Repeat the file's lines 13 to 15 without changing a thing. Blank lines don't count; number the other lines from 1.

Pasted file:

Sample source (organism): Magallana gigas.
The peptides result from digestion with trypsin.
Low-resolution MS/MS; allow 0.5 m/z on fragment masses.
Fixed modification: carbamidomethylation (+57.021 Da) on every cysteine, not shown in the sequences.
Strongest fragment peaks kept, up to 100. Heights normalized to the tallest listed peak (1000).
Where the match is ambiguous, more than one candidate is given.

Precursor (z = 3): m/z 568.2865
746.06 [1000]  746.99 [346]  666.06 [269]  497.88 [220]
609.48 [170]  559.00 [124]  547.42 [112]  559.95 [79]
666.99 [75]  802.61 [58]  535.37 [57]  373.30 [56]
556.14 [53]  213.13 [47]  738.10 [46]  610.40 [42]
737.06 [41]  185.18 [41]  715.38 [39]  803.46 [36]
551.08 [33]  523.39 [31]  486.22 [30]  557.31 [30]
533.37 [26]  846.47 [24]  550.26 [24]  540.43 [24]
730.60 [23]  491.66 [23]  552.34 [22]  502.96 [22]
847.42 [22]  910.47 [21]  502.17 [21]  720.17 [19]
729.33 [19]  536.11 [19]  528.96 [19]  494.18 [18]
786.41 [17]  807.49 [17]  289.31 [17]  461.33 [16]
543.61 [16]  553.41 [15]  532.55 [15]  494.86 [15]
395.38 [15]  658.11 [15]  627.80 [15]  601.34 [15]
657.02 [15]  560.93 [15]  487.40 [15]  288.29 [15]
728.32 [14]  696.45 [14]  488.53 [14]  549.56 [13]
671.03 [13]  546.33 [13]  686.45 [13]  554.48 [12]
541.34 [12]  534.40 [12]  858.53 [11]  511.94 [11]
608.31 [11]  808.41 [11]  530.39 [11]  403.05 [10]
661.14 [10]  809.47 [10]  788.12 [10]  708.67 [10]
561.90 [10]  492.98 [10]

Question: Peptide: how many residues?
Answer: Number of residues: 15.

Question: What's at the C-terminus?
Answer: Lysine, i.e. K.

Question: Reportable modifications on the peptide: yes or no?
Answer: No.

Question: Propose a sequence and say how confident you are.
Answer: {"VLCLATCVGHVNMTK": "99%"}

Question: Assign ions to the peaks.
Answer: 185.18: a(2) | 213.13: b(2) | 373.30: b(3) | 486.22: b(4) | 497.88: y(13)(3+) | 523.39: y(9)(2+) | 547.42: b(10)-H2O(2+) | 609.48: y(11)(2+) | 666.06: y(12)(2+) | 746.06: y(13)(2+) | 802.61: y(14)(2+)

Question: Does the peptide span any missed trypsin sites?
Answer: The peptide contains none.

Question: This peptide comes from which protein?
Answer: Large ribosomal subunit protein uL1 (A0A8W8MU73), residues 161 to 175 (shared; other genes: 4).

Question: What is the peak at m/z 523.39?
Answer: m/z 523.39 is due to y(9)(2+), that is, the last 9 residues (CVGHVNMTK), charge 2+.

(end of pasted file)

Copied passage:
551.08 [33]  523.39 [31]  486.22 [30]  557.31 [30]
533.37 [26]  846.47 [24]  550.26 [24]  540.43 [24]
730.60 [23]  491.66 [23]  552.34 [22]  502.96 [22]